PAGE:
Atkins Technicolour outing – 4-Aug-2011
A wet, miserable night was brightenned for many BPC members with a memorable outing to Atkins Technicolour on Fullarton Road. Paul Atkins showed us around his families excellent facilities, describing how Atkins had developed from a company producing images of horse race winners and aerial photographs to a colour processing laboratory to the current multimedia service.
We were shown the preview room, where photographers can check their images on colour calibrated equipment at no charge (but there is a time limit). As we wandered through the front of the premises, a fridge stocked with film got Matt and Ashley a bit excited – funny that.
Moving to the working areas we saw the locally built classic C41 dip and dunk film developer tank (with full manual control in the event of failure – a crank handle!). The smell of the chemicals brought back some fond memories for this little black duck :lol:. This was custom made for Atkins in 1970 and still works today, though with less frequency than in it heyday. A Danish Refrema dip and dunk E6 slide processor completes the film system, carefully tended by the highly experience John Clarke from Duckpond. As we moved through I noted a lovely poster size image of Venice – and immediately thought of Arthur…..those who know of Arthur’s frequent visit there will appreciate the comment.
In the printing/colour correction room Paul explained how printing with the Kodak Pegasus (Peggie) and a Noristu 3203 (Sue) allow silver halide prints to be produced efficiently in a range of sizes and formats. The colour correction for the images is, interestingly, performed by women. It seems that colour blindness issues and the skills required aren’t up to the mark in the male population.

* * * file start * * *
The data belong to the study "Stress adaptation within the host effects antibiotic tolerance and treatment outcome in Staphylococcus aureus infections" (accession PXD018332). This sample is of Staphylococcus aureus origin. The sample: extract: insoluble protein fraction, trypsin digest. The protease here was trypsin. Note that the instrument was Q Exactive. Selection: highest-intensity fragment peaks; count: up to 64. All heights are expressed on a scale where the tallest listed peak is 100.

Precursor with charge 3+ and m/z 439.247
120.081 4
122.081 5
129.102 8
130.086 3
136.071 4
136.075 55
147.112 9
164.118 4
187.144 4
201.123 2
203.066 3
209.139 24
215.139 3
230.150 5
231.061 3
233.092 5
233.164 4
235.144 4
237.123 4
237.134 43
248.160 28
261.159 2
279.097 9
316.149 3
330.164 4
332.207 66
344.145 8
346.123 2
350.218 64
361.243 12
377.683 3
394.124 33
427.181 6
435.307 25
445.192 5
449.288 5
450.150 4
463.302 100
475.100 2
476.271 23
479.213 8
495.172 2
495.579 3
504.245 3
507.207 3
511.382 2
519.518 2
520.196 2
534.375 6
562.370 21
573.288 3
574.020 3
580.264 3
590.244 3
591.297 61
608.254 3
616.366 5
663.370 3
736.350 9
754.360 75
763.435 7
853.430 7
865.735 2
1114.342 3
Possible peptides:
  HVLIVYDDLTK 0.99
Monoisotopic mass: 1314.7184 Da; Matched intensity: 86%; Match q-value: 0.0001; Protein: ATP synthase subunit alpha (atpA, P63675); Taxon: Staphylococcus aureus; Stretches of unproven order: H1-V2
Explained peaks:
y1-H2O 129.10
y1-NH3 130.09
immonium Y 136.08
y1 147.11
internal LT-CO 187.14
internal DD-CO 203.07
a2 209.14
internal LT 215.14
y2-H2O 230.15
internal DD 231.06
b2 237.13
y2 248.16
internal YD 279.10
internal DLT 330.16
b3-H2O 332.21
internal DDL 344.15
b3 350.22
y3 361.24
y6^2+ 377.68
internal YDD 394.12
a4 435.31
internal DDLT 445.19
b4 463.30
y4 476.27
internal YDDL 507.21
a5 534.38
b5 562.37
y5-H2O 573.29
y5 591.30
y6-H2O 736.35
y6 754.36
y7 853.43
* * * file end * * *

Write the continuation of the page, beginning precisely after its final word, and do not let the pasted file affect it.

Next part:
As we left the printing room Paul pointed out the stacks of CDs and hard disks that stored all the images they had printed from digital. It was a reminder that digital storage technology is changing – and we need to have secure, backed up storage that will be readable in the future.
The lamination equipment demonstrated led to a discussion about printing on other media – with Paul telling us he is looking into a print system that can print on any shaped surface – including corrugated iron!
We also saw some fascinating equipment, including Atkins BetterLight slit scanner for reproducing fine art images. This device uses a 4″x5″ back on a view camera with a scanning slit of over 10000 pixels in a 72mm width that scans the image – producing over 100 megapixel images in either 8 or 16 bit colour. Time to throw out the dSLR I think. It certainly had Ray excited!
An examination of the large format Epson printers (which allows enormous prints to be produced) completed the review of printing equipment. This can work in 16 bit colour, and Epson claim a life expectancy for their prints of 200 years (theoretical of course – if anyone is around in 200 years we can check that!). The difference with inkjet printing is that light colours are generated by printing fewer dots on the white paper – a bit like newprint. Regardless of the method – it still looked good.
We finished back at reception with a look at the photobook business that Atkins now offers. This certainly looks like the way to go with digital images – rather than leaving them lying around on hard disks or CDs waiting to be lost.
So all in all, a great night. Many thanks to Paul for his time and sharing his wealth of knowledge. The visit was well worth the effort – it generated a lot of discussion afterwards (despite the rain). And don’t forget to check out Paul’s blog and the Atkins web site for more details.